She said she discusses with the community problems related to business management, promotion, investment, what goes wrong or right, how they can use their money and market their products.

Stephanie noted that there was a problem as everyone was involved in fish farming.

"Everyone is involved in catching fish. There is no market, no transport and loans are difficult to get.

People do not want little money but enough to enable them to continue with their businesses.

"The other problem is that during the rainy season, the women are busy in the fields, so business is slow," said Stephanie.

"The business skills we are getting have helped us in so many ways. We used to have difficulties with capital before so we asked to be helped. Now through selling goats we are able to buy other requirements for the home and send our children to school," said Agnes Hampiinda, one of the beneficiaries.

Rose Kasenzi, also working with the clubs and income generation group, said Siavonga district had many orphans.

"Previously orphans were given tokens, food and so on, but it was realised that this was not getting them anywhere as the number of orphans was expanding, and so the goat project came in.

"The orphans and guardians are managing the goats. Now we have committees managing the goats and raising money to buy a goat for each orphan as they come in," said Rose.

She said in the past two years, there has been no fish in the lake and as a result business has gone down hence the shift to goat and cattle rearing.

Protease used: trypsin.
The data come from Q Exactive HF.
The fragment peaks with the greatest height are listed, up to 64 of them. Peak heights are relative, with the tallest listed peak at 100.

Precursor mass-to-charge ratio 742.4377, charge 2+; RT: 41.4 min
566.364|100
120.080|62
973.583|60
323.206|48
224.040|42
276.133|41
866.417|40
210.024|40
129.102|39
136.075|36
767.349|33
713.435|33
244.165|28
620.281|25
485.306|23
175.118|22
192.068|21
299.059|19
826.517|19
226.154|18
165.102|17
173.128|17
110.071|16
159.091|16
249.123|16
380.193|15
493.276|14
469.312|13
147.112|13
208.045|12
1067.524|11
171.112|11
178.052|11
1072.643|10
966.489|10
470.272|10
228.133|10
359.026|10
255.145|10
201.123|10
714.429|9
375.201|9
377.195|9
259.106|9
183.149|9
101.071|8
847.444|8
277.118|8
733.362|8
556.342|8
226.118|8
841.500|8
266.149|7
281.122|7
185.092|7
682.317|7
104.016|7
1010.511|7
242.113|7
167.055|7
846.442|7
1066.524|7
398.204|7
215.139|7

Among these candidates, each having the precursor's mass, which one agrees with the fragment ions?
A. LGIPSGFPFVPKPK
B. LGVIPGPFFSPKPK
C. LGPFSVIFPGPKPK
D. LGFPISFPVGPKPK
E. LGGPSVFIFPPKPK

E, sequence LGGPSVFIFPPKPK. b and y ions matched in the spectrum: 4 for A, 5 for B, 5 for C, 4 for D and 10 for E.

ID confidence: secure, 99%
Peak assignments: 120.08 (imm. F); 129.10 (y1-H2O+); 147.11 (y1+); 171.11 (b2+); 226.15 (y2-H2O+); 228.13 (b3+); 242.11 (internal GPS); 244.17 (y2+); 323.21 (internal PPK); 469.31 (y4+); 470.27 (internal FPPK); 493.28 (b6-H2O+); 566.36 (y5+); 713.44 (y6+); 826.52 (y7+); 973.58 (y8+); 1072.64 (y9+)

Rose said the goat project had helped a lot in alleviating HIV/AIDS in that it is assisting to remove the HIV/AIDS stigma.

Before the goat project, Rose revealed, young women were not prepared to breastfeed even their own sisters' baby whose mother had died of AIDS for fear of contracting HIV/AIDS. So the orphans were attached to elderly women.

"When the goat project started, the young women felt supported and are now helping look after the orphans.

Initially they were given loans though most were not doing well as they lacked management skills. Goats are easy to manage," she said.

Orphan Goat Project committee chairman, Pearson Hampinda said the committee was keeping goats which they sold when they reproduced to help look after the orphans.

The agriculture group in which Mike O'shea and Frank Lynn, both Crisis Corps volunteers and water sanitation and agriculture experts, are is also working on the soil erosion control project and harvesting of rain water to use during the dry season.